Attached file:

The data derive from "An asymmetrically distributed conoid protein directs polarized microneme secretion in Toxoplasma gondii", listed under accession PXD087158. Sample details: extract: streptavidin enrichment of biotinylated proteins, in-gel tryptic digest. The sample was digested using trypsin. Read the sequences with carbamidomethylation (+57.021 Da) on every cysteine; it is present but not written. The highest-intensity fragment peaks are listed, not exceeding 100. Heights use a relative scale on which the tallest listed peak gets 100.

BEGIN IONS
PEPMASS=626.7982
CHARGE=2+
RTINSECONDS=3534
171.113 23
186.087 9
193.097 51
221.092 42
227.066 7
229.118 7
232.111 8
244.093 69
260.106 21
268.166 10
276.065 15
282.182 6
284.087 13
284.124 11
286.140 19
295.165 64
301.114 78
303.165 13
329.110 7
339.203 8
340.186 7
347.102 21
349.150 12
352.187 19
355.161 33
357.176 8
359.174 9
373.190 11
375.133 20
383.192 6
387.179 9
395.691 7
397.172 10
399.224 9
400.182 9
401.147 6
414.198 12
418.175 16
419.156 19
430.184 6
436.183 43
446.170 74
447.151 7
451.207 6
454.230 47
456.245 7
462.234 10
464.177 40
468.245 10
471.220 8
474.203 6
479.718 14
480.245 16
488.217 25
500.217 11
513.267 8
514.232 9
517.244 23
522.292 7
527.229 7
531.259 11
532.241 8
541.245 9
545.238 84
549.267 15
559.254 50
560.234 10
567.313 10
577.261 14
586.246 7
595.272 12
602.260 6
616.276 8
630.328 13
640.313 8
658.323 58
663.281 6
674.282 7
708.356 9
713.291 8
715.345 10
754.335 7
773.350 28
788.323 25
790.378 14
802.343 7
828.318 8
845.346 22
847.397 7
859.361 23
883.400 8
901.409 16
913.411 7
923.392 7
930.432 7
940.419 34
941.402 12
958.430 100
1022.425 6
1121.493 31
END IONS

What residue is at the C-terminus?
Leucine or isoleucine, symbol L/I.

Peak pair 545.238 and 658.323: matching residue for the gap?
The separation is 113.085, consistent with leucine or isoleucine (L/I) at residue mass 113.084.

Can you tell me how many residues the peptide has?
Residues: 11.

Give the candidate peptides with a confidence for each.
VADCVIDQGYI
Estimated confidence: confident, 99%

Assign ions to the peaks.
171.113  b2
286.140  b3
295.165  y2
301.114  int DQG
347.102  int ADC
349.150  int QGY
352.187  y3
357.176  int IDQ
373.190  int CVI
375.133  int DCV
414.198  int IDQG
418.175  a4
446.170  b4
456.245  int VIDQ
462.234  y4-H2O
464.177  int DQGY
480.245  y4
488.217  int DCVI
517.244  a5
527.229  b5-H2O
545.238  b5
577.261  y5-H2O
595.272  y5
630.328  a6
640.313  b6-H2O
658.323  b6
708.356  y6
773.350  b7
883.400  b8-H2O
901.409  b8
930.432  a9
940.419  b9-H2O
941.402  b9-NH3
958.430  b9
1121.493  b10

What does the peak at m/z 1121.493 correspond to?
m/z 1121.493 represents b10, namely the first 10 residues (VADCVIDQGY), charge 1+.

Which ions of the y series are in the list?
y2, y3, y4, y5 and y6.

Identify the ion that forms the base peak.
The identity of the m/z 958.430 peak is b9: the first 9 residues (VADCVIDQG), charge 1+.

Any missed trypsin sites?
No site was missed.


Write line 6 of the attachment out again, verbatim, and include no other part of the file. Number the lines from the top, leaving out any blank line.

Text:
171.113 23